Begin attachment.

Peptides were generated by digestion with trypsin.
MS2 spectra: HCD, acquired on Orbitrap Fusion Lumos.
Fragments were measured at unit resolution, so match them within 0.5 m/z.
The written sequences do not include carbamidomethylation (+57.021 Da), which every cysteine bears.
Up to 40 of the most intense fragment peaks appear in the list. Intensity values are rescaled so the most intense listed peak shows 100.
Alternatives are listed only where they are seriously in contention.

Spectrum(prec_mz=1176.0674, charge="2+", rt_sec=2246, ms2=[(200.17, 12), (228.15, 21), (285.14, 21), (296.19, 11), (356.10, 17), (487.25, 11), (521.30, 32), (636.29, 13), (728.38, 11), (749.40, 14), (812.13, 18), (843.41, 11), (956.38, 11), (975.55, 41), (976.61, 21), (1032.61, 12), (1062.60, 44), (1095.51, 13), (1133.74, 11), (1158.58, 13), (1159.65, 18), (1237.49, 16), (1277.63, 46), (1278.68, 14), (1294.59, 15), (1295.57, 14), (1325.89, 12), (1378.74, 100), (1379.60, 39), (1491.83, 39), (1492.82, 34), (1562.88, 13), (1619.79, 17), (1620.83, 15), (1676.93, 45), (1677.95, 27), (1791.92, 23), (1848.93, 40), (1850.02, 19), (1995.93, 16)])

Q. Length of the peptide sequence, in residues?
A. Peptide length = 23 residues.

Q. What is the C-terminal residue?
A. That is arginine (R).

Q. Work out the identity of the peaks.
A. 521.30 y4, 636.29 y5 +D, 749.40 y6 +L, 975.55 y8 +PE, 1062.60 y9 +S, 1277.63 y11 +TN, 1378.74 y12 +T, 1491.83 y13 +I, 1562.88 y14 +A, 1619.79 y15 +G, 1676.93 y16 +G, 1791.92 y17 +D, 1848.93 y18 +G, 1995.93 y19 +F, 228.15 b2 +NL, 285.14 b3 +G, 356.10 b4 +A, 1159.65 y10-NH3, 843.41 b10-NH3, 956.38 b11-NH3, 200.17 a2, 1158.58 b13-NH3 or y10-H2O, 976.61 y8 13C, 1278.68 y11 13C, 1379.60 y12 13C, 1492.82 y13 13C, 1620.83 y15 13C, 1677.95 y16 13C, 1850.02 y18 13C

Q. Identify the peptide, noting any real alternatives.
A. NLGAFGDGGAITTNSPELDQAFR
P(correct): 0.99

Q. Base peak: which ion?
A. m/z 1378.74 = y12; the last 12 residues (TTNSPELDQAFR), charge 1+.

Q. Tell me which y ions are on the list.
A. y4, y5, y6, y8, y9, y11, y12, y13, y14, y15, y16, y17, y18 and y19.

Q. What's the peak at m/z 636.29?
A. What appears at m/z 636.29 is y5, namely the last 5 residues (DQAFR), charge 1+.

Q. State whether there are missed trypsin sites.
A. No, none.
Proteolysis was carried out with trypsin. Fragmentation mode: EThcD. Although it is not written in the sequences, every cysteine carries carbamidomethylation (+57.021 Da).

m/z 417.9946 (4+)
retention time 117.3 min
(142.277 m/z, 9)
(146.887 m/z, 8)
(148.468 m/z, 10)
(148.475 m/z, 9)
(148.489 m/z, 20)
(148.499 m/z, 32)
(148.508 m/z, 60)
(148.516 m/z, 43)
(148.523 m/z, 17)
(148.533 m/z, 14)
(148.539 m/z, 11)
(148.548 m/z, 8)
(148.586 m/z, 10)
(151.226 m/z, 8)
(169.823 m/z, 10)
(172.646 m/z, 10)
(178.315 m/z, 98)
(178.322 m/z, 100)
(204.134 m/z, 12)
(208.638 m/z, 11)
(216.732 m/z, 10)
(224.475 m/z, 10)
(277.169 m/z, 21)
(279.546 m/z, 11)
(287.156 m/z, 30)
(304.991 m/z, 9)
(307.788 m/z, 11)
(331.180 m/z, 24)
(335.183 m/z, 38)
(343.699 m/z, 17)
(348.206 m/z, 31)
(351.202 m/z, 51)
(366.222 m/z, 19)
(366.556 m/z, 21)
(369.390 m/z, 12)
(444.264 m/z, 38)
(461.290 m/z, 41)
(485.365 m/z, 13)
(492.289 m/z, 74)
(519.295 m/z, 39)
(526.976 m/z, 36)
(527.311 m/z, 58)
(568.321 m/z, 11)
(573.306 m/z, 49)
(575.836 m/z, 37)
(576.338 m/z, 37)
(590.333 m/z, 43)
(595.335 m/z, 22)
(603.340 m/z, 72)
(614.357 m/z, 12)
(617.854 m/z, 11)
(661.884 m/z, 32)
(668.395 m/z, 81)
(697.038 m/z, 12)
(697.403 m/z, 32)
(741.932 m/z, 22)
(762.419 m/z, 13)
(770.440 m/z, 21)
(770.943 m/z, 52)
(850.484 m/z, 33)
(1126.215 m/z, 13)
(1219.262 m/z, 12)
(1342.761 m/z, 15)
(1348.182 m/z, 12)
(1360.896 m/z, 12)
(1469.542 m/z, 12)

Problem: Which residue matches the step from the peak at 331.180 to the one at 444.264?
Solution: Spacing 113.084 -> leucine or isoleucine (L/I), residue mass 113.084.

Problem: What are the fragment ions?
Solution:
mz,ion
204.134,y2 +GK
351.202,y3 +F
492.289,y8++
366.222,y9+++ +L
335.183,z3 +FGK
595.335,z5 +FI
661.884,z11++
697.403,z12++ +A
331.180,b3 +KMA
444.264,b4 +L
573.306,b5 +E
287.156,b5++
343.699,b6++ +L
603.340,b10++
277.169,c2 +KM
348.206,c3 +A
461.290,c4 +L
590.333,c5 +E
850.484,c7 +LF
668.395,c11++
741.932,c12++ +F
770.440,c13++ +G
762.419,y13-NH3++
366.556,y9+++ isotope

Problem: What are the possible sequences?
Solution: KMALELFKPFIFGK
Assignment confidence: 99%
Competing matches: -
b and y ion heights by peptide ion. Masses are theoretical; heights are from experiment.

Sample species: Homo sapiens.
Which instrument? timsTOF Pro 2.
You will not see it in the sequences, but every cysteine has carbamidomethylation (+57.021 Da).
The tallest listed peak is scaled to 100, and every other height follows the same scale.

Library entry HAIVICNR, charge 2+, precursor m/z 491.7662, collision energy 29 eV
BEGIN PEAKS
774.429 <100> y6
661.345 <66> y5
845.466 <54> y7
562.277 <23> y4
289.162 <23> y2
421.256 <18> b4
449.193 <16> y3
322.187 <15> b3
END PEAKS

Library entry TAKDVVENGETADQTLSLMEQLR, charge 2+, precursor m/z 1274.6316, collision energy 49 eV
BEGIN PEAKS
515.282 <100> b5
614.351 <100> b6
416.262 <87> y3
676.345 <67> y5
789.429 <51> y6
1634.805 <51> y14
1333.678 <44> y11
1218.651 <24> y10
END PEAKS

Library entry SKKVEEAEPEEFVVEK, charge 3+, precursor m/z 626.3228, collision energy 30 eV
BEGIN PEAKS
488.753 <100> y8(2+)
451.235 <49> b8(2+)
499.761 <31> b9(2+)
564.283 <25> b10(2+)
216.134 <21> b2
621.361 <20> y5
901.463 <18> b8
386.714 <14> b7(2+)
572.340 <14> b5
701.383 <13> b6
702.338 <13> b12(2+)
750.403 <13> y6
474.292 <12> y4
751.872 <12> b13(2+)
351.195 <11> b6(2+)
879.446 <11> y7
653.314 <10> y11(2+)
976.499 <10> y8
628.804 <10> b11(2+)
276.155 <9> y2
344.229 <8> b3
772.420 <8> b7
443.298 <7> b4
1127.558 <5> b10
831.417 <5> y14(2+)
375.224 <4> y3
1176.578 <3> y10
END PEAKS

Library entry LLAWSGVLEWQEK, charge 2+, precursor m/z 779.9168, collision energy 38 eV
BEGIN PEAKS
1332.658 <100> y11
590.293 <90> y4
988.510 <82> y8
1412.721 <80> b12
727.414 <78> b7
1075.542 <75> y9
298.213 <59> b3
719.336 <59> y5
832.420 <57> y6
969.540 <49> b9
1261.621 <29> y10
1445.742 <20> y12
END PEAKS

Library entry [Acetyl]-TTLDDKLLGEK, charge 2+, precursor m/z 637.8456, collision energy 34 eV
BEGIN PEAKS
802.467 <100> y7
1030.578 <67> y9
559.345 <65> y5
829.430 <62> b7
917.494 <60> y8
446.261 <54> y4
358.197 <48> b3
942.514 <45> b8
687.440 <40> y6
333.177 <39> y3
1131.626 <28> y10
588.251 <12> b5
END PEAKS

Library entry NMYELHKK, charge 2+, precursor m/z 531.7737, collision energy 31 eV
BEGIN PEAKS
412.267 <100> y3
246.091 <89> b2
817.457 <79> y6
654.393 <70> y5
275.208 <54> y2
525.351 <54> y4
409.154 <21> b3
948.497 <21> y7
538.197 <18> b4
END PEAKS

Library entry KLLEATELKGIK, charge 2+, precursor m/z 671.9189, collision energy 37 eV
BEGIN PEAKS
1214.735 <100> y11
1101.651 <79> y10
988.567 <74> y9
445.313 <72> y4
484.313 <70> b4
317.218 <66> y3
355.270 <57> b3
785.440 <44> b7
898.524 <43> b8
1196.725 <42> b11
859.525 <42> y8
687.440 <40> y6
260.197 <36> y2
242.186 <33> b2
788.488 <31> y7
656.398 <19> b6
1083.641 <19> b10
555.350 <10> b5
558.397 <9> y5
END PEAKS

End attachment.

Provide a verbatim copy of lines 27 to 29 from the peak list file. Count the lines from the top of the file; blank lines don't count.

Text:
retention time 117.3 min
(142.277 m/z, 9)
(146.887 m/z, 8)